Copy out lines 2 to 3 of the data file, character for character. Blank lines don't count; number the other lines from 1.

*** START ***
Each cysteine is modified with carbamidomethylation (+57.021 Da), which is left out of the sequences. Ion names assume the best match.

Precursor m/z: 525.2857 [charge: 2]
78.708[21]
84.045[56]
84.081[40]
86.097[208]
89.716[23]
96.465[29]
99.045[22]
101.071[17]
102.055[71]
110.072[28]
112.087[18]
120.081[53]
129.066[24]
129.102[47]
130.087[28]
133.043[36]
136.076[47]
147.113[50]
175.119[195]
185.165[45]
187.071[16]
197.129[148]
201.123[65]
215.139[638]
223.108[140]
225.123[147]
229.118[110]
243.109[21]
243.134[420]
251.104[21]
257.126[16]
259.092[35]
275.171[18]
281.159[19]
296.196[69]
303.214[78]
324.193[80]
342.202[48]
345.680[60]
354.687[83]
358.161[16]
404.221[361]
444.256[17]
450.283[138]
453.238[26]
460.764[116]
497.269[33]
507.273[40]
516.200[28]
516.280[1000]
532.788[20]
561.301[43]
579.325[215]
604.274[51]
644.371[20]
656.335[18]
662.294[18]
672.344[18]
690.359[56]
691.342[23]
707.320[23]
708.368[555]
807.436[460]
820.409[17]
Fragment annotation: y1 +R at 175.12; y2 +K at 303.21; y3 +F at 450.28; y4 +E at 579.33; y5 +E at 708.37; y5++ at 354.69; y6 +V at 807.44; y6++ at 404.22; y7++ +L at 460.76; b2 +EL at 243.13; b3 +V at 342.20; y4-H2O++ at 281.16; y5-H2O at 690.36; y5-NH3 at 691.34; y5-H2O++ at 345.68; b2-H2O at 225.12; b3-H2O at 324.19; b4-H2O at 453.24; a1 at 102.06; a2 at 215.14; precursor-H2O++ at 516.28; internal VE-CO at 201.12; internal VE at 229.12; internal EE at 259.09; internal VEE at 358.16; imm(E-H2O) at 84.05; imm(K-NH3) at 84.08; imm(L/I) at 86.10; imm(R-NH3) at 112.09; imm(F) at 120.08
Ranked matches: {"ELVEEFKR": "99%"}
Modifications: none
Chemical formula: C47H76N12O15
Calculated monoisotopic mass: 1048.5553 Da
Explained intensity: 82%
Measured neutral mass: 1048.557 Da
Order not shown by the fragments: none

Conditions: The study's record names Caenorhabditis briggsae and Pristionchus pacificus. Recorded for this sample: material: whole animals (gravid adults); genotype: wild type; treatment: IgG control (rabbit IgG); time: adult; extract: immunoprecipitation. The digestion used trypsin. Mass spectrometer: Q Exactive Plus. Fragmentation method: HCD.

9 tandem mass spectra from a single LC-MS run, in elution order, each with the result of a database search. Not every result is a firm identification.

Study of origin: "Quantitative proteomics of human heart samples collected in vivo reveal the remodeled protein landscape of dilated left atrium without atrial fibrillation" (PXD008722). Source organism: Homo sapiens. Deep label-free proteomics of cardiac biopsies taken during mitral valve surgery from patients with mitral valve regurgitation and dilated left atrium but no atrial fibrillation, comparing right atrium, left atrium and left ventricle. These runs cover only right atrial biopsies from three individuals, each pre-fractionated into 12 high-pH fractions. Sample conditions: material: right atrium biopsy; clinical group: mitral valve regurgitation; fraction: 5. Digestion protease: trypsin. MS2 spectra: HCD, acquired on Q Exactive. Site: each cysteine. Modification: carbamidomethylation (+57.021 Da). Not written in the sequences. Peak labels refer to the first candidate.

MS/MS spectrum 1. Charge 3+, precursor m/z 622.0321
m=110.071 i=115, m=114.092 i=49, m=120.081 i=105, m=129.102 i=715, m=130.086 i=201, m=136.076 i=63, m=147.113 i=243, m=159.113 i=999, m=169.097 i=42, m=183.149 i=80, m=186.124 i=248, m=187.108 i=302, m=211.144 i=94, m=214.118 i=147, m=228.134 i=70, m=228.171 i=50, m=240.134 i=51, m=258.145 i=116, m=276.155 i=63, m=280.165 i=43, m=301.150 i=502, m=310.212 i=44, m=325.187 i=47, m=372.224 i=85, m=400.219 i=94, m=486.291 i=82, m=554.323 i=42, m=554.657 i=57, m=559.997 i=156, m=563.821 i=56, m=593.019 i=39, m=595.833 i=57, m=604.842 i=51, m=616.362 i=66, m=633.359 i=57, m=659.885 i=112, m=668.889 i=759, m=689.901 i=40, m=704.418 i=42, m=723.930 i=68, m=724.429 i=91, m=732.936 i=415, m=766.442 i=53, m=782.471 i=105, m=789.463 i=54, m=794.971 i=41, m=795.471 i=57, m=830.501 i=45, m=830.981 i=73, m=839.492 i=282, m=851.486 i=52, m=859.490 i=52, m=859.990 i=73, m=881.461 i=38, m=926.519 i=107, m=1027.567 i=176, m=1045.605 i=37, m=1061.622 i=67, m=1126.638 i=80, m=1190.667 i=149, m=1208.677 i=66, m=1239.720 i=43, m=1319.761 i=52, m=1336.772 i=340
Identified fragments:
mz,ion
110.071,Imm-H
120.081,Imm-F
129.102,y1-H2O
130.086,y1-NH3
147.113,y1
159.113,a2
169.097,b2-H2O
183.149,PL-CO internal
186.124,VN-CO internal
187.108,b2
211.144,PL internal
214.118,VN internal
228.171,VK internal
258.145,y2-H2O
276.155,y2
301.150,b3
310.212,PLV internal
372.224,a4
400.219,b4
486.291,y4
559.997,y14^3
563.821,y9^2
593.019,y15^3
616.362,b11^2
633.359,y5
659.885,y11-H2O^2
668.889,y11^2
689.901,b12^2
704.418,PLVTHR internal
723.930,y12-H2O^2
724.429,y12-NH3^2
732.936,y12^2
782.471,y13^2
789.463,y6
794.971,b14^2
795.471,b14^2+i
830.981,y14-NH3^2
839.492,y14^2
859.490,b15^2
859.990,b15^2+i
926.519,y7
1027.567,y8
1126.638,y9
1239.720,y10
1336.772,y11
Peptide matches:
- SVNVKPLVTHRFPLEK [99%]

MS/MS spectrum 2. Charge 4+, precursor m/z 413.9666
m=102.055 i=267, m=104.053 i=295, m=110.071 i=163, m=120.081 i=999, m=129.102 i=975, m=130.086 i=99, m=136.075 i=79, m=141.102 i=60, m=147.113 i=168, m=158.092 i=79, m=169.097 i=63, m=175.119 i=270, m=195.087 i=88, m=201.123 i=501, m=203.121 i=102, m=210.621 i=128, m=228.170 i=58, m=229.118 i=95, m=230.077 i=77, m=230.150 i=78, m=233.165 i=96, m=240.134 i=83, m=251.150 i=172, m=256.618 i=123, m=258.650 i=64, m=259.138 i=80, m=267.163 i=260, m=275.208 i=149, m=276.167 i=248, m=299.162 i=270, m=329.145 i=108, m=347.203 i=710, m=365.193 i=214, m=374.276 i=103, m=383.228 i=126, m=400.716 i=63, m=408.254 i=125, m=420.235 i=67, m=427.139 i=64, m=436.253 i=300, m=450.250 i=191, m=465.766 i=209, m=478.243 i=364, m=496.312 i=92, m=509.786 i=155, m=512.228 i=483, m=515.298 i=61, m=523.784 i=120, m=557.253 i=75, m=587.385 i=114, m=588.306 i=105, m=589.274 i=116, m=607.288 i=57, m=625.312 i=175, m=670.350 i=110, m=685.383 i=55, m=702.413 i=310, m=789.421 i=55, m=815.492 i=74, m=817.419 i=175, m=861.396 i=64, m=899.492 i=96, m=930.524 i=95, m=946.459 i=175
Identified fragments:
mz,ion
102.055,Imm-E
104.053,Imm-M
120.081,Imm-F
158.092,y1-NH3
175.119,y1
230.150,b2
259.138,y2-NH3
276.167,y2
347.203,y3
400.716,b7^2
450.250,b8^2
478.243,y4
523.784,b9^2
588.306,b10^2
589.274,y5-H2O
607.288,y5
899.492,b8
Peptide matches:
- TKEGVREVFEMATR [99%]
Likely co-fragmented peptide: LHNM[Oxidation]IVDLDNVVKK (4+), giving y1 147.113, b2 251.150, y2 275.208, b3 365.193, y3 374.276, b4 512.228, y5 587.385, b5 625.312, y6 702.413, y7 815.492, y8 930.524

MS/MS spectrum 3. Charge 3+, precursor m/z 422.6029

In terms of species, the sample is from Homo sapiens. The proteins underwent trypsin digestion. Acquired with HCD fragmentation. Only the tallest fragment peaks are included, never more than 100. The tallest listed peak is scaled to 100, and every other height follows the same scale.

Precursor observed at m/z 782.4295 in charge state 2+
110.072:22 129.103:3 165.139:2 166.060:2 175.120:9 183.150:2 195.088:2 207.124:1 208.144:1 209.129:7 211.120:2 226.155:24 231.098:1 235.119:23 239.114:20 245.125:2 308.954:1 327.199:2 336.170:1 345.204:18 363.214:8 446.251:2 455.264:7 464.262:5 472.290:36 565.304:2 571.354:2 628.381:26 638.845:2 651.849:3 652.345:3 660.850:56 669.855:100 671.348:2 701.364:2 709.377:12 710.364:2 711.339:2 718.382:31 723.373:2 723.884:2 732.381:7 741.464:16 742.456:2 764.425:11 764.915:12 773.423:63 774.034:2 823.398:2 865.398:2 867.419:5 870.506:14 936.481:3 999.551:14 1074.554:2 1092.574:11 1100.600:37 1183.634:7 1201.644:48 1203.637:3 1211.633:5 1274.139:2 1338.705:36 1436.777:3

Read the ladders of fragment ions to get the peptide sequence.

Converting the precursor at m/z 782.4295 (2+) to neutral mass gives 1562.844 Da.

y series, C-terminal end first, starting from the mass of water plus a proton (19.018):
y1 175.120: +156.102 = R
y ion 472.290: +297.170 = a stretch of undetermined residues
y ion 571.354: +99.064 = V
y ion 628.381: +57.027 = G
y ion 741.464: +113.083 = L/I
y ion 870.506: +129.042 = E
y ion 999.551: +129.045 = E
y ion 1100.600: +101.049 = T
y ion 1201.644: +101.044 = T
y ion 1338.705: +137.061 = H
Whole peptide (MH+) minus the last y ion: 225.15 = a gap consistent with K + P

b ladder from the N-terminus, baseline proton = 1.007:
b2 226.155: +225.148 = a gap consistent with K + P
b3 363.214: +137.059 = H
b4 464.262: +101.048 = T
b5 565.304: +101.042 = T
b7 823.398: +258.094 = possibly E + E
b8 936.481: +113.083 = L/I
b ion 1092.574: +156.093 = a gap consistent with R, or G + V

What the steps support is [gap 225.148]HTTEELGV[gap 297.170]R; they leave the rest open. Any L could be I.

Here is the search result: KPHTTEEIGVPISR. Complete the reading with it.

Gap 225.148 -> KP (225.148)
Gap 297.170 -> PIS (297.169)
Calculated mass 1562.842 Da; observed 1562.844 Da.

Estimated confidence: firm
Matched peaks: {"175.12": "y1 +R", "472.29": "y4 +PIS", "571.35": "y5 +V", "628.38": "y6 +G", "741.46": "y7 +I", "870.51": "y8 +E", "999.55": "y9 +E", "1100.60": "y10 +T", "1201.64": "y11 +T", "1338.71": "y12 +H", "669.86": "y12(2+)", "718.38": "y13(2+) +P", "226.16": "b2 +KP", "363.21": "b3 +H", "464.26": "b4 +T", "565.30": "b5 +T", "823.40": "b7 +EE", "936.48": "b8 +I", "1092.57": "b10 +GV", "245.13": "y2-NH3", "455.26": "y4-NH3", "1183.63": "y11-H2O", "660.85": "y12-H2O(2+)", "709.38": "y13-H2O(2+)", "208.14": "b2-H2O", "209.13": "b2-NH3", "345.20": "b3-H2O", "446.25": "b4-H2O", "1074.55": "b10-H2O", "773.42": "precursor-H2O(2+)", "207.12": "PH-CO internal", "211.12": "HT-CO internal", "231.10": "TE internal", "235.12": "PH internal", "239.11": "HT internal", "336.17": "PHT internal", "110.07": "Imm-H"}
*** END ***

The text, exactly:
Precursor m/z: 525.2857 [charge: 2]
78.708[21]